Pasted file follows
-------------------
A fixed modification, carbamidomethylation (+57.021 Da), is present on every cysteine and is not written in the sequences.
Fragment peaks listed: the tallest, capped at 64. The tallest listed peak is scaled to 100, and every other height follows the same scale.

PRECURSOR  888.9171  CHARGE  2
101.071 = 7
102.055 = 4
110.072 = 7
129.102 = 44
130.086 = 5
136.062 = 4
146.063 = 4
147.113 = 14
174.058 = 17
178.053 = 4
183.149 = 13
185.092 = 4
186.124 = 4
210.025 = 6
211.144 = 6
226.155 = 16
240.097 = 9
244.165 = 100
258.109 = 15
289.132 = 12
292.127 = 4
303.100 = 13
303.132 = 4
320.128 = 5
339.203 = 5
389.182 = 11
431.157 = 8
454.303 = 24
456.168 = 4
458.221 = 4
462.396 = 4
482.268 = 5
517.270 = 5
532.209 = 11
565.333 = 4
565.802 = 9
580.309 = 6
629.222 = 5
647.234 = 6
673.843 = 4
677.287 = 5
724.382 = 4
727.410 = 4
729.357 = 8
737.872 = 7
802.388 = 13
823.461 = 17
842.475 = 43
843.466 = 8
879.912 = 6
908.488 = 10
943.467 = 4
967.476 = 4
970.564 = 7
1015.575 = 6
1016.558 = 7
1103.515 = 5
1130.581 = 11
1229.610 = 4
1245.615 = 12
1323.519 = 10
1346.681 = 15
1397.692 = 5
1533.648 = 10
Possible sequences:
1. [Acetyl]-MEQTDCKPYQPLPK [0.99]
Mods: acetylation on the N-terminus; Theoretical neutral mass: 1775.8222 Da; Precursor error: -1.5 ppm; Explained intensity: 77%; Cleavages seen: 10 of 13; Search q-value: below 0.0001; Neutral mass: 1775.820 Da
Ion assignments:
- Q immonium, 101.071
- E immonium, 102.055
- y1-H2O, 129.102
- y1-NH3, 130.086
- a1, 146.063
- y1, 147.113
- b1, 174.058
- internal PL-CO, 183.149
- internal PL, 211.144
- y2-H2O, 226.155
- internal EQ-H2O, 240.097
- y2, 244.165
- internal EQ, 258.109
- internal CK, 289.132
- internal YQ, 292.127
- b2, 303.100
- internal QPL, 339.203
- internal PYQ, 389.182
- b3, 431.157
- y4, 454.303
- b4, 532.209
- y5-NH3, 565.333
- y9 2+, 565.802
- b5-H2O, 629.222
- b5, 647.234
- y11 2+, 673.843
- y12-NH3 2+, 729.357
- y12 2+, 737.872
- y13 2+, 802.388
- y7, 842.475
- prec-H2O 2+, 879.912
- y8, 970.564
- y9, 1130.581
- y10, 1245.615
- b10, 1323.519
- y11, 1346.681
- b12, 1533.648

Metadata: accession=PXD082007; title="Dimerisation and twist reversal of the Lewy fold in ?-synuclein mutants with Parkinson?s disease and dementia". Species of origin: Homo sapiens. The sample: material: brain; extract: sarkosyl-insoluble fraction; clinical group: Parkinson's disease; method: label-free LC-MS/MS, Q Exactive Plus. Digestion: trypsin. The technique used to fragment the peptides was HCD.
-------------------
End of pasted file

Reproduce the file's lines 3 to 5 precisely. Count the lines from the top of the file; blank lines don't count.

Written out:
PRECURSOR  888.9171  CHARGE  2
101.071 = 7
102.055 = 4